This paper contains two recently discovered pedagogical patterns. The first, Student Tasks First, is a candidate for inclusion in the Patterns for Active Learning and the second, Differential Grading, is a candidate for inclusion in Feedback Patterns. Both involve course design. Student Tasks First tells how to begin the course design process and Differential Grading gives advice about how to design the grading/assessment structure. This latter advice is consistent with the Bloom Taxonomy.
The EuroPloP 2003 shepherd for this paper was Christa Schwanninger, who kindly and carefully helped me refine the ideas as well as the presentation. Thanks for a wonderful exchange and a lot of expert advice.
Student Tasks First
You are designing a new course or revising a course. You are at the beginning of your deliberations on the shape of the course. You have an incomplete idea about what the students should learn in the course, but you believe in Active Students .
How do you begin the design of a new course?
You have a difficult task with many things to do. You have to decide on what you will teach, how you will teach it, what the students will do, and how you will asses them. Coming up with a complete set of learning objectives first can be a formidable task with many tradeoffs. You might try this and find later that you have been too ambitious. On the other hand, you know you want your students to be active throughout the course and to engage in activities that will teach them the key ideas.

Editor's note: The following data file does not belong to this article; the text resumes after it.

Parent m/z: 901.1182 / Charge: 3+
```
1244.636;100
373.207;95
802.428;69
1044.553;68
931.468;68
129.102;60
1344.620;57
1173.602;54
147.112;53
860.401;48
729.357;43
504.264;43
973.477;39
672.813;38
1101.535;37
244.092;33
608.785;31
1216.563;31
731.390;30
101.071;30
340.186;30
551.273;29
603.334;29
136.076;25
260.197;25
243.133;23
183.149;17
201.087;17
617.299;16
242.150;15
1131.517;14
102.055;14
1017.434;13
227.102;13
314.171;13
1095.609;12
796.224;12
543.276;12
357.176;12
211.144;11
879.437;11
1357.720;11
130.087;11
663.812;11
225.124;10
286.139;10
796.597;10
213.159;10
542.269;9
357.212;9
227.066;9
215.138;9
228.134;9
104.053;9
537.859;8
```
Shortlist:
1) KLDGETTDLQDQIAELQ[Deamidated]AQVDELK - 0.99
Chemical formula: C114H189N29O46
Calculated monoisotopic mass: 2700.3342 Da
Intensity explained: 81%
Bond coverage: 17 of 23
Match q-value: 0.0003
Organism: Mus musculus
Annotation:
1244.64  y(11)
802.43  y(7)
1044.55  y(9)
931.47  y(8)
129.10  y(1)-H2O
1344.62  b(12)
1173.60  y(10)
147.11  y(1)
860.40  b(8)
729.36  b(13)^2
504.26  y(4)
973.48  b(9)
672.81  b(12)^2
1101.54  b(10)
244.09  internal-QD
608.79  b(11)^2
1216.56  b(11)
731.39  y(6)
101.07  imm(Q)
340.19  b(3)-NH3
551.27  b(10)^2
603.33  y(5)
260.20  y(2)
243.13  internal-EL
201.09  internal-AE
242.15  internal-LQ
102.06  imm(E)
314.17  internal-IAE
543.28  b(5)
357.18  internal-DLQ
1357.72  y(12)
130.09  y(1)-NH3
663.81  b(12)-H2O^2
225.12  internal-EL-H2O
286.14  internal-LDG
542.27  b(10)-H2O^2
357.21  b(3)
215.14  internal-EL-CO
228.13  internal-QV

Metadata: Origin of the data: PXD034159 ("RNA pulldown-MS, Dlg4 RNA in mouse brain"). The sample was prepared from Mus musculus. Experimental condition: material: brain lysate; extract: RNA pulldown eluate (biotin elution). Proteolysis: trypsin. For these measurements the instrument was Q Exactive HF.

Therefore, first decide on what the students will do in the course. Design the student tasks. You can then ask what they will have learned if they complete these successfully and make adjustments as necessary. If it is insufficient or the wrong thing, you can add or drop exercises from your list. If it is too ambitious, you can make adjustments. The process can be iterative, with each cycle driven by exercises you design or find.
You should consider a range of activities from short in-class exercises to large projects if appropriate, including closed and open labs (See note). It is not enough to focus on what they will read or hear. What activities will necessitate their reading a particular thing? What is it that they can do to solidify and validate their knowledge? "Patterns for Active Learning"  has more to say about the kinds of activities that you should consider.
After you have a set of student tasks, your course design can then proceed to determining what you must do to facilitate success in the student tasks. This can help you design lectures and other course support materials. If you accept that most learning will occur through these activities, then you also have a basis for designing assessment of the students. You can not only simply asses the tasks, but you now understand what they should have learned by doing the activities, so you can asses that.
If you interpret it broadly, as "do the important thing first," then this is similar to Early Bird  applied to the course design process. The most important thing in a course is what the students will do in the course, not what the instructor will do. So do that first.